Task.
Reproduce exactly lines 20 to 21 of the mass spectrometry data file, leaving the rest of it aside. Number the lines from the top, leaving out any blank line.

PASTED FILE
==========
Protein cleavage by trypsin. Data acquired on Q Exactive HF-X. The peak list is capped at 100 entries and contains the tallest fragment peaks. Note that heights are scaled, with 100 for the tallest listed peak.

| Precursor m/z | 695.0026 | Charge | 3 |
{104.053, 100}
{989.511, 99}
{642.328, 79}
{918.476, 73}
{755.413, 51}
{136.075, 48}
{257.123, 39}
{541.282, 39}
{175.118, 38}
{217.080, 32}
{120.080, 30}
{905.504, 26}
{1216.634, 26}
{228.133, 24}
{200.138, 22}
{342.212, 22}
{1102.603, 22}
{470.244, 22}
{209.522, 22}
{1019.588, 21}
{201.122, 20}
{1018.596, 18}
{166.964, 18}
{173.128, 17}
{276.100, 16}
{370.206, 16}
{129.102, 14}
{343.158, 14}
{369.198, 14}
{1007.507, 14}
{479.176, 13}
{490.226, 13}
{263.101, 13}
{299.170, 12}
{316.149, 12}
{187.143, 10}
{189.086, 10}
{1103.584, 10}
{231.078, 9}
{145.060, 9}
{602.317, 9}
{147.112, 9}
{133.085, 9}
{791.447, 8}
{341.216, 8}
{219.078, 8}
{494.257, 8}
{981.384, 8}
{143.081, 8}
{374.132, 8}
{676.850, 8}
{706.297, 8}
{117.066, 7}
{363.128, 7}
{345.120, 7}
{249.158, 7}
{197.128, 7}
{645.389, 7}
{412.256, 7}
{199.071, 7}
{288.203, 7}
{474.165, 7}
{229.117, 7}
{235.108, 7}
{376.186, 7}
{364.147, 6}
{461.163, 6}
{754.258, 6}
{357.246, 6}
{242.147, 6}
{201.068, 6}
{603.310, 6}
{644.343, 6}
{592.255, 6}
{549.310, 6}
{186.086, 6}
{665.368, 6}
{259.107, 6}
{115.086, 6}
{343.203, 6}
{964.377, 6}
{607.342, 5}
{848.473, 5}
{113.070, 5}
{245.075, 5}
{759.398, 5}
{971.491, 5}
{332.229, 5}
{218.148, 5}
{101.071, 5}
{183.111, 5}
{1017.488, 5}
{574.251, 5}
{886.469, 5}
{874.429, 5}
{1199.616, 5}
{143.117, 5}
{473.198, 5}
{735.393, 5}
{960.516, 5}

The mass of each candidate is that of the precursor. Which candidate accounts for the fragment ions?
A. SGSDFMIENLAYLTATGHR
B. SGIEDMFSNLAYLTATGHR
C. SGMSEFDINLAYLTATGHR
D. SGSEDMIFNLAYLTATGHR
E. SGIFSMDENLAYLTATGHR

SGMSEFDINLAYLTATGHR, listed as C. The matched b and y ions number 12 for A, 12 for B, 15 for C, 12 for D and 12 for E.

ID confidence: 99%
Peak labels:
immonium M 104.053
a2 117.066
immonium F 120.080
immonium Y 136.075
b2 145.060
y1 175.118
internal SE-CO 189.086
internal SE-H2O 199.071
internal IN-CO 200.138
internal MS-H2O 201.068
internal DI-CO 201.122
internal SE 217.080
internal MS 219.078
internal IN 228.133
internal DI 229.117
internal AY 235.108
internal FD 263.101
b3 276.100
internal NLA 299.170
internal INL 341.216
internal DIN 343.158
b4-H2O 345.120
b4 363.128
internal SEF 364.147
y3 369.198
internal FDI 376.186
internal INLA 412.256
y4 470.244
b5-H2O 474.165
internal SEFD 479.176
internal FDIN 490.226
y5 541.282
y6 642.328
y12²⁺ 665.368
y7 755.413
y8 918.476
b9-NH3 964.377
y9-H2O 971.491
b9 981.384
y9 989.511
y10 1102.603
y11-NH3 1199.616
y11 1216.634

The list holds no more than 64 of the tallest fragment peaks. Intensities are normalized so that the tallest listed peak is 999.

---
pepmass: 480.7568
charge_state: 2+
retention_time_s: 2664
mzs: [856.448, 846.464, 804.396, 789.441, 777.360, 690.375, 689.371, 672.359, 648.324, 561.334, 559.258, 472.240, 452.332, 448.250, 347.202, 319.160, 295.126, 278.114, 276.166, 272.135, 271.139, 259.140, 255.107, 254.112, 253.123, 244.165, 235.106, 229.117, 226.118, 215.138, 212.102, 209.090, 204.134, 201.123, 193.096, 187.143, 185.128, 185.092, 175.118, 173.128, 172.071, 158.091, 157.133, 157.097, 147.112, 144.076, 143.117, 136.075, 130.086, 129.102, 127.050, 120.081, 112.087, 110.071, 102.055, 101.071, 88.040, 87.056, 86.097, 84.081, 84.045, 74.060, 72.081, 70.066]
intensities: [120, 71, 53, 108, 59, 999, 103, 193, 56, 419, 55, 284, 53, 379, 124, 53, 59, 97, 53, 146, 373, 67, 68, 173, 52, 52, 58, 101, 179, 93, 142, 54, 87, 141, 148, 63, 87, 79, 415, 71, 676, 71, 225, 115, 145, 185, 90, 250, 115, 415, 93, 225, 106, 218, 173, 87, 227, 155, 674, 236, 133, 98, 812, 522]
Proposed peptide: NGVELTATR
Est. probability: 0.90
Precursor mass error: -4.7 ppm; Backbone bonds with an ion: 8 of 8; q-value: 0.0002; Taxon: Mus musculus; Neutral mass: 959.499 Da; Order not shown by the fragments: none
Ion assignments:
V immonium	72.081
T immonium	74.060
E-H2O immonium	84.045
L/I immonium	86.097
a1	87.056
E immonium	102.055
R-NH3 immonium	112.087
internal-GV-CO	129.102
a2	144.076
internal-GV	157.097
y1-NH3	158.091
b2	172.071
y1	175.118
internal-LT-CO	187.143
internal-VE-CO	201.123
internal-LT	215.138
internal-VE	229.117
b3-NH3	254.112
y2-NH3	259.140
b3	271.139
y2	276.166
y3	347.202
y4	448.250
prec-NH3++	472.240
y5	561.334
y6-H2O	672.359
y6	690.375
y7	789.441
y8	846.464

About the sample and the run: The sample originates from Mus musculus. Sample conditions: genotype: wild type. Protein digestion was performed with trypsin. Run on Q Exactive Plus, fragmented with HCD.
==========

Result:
{470.244, 22}
{209.522, 22}